Mergers & Acquisitions

Godfather Revisited Part I: Making an offer he can’t refuse

Ever watch Finding Nemo? In the great halcyon oceans, big fish swim around in the blue unknown, gobbling up smaller fish. That’s aquatic M&A for you.


On land, M&A, or mergers and acquisitions, is a broad term that refers to a group of corporate activities. Some companies want to buy up other businesses (acquisitions), some believe there might be economies of scale to be gained if they combine their businesses (mergers). There are also Joint Ventures where two companies decide to collaborate while keeping their identities separate. This section mainly uses the term M&A to refer to acquisitions.


Key Players

  1. Buyer
  2. Seller
  3. Target
  4. Lawyers – includes Buyer and Seller’s counsel as well as bank’s counsel
  5. Banks – it costs money to acquire a company so Buyers will usually need to borrow funds
  6. Courts


Key Stages


Definition – In Our Own Words Lawyer’s Role (Some Examples)
1. Engagement Letter As the name suggests, an engagement letter is meant to engage someone. Legal advisors sign such letters with their clients, as do investment banks which often buy or sell on behalf of their clients. Agreeing on fees – the letter sets out the advice which will be provided to the client, the fees of the engaged firm and proposed timelines.
2. Letter of Intent You survey the string of beads in your hand and hesitantly inquire about the price. You then proceed to haggle with the road side vendor for the rest of the day. Between large corporate entities, a letter of intent is often used to formalise the whole haggling process between Buyer and Seller. Drafting – you help to flesh out this initial document, setting out the proposed timeline and parties involved.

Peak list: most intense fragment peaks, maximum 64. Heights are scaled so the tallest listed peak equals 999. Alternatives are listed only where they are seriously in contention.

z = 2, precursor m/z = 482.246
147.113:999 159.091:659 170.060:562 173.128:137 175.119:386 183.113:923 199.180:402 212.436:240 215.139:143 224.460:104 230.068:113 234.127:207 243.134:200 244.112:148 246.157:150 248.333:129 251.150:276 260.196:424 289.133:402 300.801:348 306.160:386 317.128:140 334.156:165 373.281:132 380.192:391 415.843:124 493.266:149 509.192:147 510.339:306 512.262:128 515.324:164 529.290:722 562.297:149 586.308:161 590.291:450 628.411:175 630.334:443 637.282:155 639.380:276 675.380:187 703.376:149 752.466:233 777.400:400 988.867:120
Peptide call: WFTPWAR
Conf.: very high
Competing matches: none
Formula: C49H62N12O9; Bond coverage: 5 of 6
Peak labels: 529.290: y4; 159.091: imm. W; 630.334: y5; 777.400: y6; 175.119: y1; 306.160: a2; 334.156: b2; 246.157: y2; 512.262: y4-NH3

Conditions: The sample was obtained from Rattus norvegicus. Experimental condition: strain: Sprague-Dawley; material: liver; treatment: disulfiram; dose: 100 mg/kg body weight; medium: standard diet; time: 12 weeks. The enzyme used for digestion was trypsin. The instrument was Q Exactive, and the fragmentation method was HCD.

3. Due Diligence (DD) As a Buyer, you want to make sure what you’re buying is worth the price. So just as you check an apple for bruises before buying it (hopefully), the Buyer will conduct research and come up with a valuation of the company which is to be acquired. DD – Buyer’s counsel usually performs the research (checking financial statements, litigation history etc) and also requests for extra information from the Seller.

Merger regulations – M&A transactions of a certain size are regulated. Examples of regulations include the UK Takeover Code as well as the HK SFC’s Takeover Code. Lawyers help to ensure that the deal complies with the relevant rules.

4. Sign Share or Asset Purchase Agreement (SPA or APA, depending on what’s being sold) The central document in an acquisition. It contains clauses stipulating the purchase price, warranties, restrictive covenants, guarantees and conditions precedent. SPA – many terms have to be customised (by you) to the transaction at hand. Buyers may want warranties from Sellers. The Sellers may want non-compete restrictive covenants.

Banks – if the Buyer is borrowing money to acquire the Target, the lender usually requires a guarantee from another entity related to the Buyer. That guarantee is also be drafted by lawyers.

5. Closing The parties sign the SPA and exchange other documents, such as the share certificates which will be transferred to the Buyer. The purchase price is paid. Deal management – prepare a checklist of the documents which both sides will sign and exchange.
6. Post-Closing After Closing, there may be loose ends that need tying up. For instance, if the Target company uses proprietary software, then the outgoing staff might need to train the Buyer’s incoming staff before leaving. Follow up – some less important documents may not be signed at closing. These have to be subsequently acquired and both parties should have a copy. Lawyers also gather all information related to the M&A and bundle them into a Deal Bible for future reference.